What Is the Whole30 Diet, and Why Am I Seeing It Everywhere?
It’s a program that doesn’t count calories or portion sizes, but heavily restricts the categories of foods you can and cannot eat.
This article originally appeared on MyRecipes.
By Hannah Burkhalter, RD
The creators behind the wildly popular Whole30 program don’t promise weight loss, but they do promise that the diet will change your life. It’s a program that doesn’t count calories or portion sizes, but heavily restricts the categories of foods you can and cannot eat. There are no exceptions, special circumstances, or cheats. That being the case, if you’re game for it, we’ve got what you need to get started.
I’ll begin with this: If you’re going to follow the Whole30 diet, follow it to reset the way you eat, therefore allowing it to reshape the way you cook and think about food. That is the program’s intended purpose.
Do not follow the Whole30 diet for a fast-track to weight loss or to learn long-term eating habits.Whole30 is essentially a month of restriction, even from entire food groups (multiple foods groups) that offer real health benefits. And cutting foods out entirely simply isn’t a sustainable (or necessarily mentally healthy) eating plan for life. That said, if you are the type of person who needs or craves structure, and you are looking for a way to “reset” the way you eat, then Whole30might be a great fit for you. Just think of Whole30 as a planned, purposeful month of dietary restriction, rather than a model for the ideal way to eat 365 days a year.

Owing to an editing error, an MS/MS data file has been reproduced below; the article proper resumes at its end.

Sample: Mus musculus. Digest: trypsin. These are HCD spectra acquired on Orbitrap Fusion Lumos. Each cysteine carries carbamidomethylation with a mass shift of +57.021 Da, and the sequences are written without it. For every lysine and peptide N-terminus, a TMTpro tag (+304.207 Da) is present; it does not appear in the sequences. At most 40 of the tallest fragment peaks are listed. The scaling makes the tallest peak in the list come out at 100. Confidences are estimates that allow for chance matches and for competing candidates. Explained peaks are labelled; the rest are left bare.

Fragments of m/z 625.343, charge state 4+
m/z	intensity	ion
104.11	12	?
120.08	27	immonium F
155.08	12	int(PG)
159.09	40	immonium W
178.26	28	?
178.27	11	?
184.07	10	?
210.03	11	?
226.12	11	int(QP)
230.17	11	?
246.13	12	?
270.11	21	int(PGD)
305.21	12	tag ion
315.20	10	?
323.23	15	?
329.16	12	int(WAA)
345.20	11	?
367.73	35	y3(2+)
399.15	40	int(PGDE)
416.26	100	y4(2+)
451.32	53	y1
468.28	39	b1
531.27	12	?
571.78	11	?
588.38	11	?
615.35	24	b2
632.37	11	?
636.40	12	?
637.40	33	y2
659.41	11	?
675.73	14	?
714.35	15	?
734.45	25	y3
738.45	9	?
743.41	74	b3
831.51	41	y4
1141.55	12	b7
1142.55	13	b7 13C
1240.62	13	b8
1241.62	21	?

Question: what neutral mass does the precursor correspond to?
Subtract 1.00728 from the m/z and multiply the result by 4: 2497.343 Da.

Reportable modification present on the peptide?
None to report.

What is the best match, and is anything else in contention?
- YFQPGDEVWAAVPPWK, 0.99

Whole30 can teach you more about diet and food through the program’s inherent nature of forced awareness, label-reading, and meal-planning… which is exactly what a lot of people are seeking this time of year (and explains why you are seeing the Whole30 pop up frequently in your news feeds this month). For the average American, the dietary restrictions of the program are very intense, and those seriously considering giving it a go need to keep in mind that they may likely experience noticeable physiological and/or emotional effects throughout the month because such a drastic change in diet is prone evoke change in every part of the body. Just remember the “30” days in the name, and know that 30 days is as long as this diet reboot should last.